With all these problems in mind, we felt that a good starting point would be to get a full picture and gather real data about why and how our team members use information regarding our technology stack. We were interested in how they obtain it and what are the most common obstacles they come across while doing so. We also wanted to find out to what extent the Radar was being used and whether it was considered useful by the team. We surely had many hunches and assumptions about the outcome , but the point was to start building a better product based not only on intuition but above all on facts.
The research issue
The first step was to structure the above research goals and put them into questions:
- What tasks require information about the technology stack in order to be carried out properly?
- In what situations and how often does the need for such information occur?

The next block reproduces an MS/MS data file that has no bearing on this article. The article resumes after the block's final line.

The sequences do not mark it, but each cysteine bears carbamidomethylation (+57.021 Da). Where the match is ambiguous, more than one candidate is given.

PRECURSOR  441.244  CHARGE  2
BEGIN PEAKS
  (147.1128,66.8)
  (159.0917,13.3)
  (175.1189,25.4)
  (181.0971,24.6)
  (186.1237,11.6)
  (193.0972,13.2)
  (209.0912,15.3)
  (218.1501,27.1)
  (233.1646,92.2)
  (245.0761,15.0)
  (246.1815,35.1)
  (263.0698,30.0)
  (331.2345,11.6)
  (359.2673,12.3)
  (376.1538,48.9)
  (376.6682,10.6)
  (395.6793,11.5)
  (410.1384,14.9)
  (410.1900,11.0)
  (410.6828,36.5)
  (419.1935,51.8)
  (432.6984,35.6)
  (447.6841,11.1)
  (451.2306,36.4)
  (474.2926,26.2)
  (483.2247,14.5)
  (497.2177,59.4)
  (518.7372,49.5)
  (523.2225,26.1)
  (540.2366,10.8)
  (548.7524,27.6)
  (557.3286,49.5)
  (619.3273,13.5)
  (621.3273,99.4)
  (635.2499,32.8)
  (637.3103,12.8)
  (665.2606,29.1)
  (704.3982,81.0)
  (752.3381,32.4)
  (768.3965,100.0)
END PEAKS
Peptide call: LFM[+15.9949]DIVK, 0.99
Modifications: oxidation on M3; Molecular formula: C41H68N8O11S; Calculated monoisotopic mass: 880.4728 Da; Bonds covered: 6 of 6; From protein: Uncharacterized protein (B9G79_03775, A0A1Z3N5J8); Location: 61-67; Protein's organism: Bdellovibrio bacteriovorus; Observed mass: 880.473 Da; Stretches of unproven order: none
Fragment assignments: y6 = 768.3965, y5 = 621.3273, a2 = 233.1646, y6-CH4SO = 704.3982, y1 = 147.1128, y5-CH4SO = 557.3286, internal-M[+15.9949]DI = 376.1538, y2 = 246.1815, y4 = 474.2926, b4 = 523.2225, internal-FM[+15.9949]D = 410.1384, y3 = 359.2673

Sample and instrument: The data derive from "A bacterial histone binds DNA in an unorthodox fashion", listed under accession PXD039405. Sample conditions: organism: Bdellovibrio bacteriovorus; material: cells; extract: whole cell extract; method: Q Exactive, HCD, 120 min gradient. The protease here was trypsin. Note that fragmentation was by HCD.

- By what means is this information gathered?
- What are the alternative actions when this information cannot be found?
- What are the most common problems with gathering this information?
- To what extent does the current version of the Radar meet the team’s needs and what could be improved?
Apart from what had already been done (the observation of messages exchanged in public channels of our company chat, which captured a variety of situations regarding the knowledge about technology stack), the obvious method to answer the questions above was to conduct in-depth interviews (IDIs) with stakeholders from different teams within our company. Given the availability of our team members, it seemed like the most valuable source of first-hand insights we could get.
We were hoping to identify needs and goals underlying the use of technology stack knowledge and come across ideas for improvements stemming from the nature of the most commonly encountered problems.